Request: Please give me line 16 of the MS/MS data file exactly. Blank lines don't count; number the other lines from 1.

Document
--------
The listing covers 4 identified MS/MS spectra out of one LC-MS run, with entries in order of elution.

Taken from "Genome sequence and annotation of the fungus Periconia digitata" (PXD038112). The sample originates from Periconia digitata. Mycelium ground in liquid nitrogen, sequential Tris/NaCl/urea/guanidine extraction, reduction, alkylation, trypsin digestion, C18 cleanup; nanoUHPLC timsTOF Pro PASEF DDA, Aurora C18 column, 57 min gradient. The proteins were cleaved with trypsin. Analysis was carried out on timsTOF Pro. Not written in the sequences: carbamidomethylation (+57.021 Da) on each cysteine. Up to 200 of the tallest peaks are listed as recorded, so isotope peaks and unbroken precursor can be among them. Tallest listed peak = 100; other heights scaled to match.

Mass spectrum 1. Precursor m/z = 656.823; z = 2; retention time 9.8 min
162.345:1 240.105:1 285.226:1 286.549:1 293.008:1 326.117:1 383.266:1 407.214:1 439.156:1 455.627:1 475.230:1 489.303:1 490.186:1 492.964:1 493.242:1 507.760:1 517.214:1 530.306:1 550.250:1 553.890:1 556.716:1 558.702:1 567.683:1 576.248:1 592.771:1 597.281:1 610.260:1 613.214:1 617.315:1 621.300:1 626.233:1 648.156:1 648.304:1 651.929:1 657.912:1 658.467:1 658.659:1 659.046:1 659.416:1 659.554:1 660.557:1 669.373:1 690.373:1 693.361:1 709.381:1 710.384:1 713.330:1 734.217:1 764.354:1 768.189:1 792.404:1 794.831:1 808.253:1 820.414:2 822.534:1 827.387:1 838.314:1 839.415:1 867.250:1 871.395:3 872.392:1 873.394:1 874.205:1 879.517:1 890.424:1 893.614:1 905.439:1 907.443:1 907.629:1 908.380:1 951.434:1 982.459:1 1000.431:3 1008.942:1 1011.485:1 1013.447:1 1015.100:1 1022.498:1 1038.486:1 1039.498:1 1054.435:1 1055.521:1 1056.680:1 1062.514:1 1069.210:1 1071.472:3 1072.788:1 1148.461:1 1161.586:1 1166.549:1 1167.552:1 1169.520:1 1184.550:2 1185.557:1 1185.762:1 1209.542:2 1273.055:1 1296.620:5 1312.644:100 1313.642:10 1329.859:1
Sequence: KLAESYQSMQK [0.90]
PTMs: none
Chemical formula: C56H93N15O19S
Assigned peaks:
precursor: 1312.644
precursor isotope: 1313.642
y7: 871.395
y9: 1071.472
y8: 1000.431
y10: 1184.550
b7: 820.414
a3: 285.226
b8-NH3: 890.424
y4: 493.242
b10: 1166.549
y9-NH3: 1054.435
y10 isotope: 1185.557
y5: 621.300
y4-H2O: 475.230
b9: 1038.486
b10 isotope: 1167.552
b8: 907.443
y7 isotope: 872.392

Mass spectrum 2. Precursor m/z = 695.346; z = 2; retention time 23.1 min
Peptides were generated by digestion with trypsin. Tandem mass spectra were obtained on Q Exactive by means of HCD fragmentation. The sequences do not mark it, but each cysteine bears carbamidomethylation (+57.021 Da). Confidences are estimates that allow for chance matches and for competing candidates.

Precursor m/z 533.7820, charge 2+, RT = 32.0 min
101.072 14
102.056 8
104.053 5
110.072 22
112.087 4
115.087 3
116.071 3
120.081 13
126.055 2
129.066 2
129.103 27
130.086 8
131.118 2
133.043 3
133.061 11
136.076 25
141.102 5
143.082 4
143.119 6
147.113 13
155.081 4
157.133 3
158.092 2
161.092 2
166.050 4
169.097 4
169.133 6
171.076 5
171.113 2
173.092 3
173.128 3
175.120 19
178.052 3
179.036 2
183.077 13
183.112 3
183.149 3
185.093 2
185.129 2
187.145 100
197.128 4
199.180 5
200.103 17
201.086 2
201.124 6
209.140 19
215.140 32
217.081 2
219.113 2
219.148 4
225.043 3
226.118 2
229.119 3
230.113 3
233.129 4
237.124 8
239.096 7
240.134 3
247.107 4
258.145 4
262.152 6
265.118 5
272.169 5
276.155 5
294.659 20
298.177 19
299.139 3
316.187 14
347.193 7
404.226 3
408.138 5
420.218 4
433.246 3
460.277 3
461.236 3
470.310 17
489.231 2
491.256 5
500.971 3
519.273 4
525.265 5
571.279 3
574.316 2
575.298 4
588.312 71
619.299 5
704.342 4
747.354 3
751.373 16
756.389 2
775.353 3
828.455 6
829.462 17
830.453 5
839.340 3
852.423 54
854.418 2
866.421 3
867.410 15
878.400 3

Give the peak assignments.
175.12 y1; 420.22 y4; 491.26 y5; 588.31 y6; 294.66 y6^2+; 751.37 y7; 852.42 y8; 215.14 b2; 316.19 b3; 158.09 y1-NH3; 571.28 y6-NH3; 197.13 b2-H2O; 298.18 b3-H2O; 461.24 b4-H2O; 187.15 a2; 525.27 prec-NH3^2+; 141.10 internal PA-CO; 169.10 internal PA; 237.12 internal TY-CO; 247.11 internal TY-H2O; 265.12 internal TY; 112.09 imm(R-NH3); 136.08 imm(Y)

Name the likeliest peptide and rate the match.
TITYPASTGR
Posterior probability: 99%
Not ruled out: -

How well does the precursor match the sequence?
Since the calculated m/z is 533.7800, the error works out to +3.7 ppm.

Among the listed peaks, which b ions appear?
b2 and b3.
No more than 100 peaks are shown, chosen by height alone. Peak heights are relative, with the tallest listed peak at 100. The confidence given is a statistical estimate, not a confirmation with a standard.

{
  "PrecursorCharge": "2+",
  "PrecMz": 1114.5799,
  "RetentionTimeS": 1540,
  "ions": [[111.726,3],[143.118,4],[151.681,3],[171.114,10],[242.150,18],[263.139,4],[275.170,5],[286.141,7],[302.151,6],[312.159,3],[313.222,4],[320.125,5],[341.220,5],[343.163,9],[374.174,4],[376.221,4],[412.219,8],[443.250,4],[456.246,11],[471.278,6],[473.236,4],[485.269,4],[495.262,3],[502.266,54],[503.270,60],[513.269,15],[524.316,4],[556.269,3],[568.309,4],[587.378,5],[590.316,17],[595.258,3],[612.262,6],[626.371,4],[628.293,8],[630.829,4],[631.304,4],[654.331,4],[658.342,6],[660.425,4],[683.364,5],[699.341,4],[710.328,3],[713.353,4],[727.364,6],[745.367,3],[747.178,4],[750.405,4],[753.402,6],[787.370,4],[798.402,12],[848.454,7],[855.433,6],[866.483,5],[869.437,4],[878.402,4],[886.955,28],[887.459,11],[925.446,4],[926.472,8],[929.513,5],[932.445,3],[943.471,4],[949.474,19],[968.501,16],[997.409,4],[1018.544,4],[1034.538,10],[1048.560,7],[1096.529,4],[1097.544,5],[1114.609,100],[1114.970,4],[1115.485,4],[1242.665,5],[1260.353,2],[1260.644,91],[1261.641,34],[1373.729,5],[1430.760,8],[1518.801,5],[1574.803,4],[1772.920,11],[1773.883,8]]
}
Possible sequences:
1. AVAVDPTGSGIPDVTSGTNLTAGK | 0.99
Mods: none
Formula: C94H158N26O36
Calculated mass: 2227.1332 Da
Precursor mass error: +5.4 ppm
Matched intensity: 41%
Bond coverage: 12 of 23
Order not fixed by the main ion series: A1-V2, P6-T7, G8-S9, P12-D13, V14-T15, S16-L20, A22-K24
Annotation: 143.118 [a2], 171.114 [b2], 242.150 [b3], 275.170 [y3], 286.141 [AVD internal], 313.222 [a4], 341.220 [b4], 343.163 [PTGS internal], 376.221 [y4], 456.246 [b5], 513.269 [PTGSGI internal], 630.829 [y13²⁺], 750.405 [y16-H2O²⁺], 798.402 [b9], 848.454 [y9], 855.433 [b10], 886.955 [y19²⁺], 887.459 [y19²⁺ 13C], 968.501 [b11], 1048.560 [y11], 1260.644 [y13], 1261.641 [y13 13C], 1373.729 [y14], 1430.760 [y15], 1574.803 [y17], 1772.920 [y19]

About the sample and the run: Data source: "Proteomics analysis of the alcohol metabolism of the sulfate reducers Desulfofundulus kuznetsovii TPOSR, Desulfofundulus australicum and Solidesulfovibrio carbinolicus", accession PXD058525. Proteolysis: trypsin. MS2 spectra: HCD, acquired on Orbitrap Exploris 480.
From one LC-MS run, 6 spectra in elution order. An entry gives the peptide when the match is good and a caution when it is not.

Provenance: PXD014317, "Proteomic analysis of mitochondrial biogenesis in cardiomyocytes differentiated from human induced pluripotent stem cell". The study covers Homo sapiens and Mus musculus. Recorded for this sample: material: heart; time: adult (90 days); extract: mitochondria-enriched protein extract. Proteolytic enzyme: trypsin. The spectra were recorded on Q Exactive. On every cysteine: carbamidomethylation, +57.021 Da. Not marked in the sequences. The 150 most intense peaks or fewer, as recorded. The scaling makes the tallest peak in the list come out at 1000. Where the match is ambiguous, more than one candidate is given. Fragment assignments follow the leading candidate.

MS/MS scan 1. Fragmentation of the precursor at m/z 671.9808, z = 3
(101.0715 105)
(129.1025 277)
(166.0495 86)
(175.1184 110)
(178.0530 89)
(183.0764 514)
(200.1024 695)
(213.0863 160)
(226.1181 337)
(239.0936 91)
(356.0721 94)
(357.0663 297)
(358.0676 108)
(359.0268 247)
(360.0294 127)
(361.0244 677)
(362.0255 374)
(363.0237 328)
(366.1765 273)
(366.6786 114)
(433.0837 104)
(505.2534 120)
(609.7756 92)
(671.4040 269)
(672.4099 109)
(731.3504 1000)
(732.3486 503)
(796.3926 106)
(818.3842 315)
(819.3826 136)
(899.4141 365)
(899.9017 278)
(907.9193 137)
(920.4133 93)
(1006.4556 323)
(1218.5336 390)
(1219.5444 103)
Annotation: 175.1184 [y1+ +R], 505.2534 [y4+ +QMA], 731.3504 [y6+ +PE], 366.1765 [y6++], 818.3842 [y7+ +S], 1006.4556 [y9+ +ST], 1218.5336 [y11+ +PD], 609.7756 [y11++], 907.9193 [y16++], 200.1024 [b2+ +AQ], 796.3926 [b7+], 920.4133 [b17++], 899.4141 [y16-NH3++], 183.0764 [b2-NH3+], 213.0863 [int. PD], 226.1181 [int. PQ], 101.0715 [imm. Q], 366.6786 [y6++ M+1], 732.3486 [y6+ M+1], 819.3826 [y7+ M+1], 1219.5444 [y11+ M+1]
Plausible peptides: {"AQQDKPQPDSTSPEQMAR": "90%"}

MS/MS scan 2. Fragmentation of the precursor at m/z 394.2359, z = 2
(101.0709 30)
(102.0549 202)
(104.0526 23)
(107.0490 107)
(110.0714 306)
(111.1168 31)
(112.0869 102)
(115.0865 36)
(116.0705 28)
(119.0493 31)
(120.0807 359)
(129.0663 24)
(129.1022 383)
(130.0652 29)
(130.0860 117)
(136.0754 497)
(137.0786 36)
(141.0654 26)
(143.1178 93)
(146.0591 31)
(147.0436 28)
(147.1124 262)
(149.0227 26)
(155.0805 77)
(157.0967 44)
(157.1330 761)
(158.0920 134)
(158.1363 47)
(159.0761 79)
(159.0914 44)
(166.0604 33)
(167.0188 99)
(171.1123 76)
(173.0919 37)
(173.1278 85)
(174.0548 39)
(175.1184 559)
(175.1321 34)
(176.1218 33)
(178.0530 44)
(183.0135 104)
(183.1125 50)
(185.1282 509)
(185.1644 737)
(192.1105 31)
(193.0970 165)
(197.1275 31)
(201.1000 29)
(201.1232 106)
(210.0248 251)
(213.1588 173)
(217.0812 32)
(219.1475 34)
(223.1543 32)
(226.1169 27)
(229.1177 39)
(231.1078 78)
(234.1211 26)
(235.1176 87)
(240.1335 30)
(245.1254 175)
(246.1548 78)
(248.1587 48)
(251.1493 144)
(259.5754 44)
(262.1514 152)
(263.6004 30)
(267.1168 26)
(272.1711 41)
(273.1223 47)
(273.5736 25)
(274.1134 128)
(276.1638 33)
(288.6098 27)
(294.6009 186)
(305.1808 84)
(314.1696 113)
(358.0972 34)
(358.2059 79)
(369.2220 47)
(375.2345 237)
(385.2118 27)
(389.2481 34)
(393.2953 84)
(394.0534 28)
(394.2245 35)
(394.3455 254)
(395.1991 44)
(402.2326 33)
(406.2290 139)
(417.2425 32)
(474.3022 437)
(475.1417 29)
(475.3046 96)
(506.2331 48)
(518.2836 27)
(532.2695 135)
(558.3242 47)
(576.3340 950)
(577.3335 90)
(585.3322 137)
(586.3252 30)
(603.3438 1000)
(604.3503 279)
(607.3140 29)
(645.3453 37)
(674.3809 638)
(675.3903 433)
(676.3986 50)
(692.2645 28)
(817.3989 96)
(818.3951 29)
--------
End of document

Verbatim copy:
a3: 285.226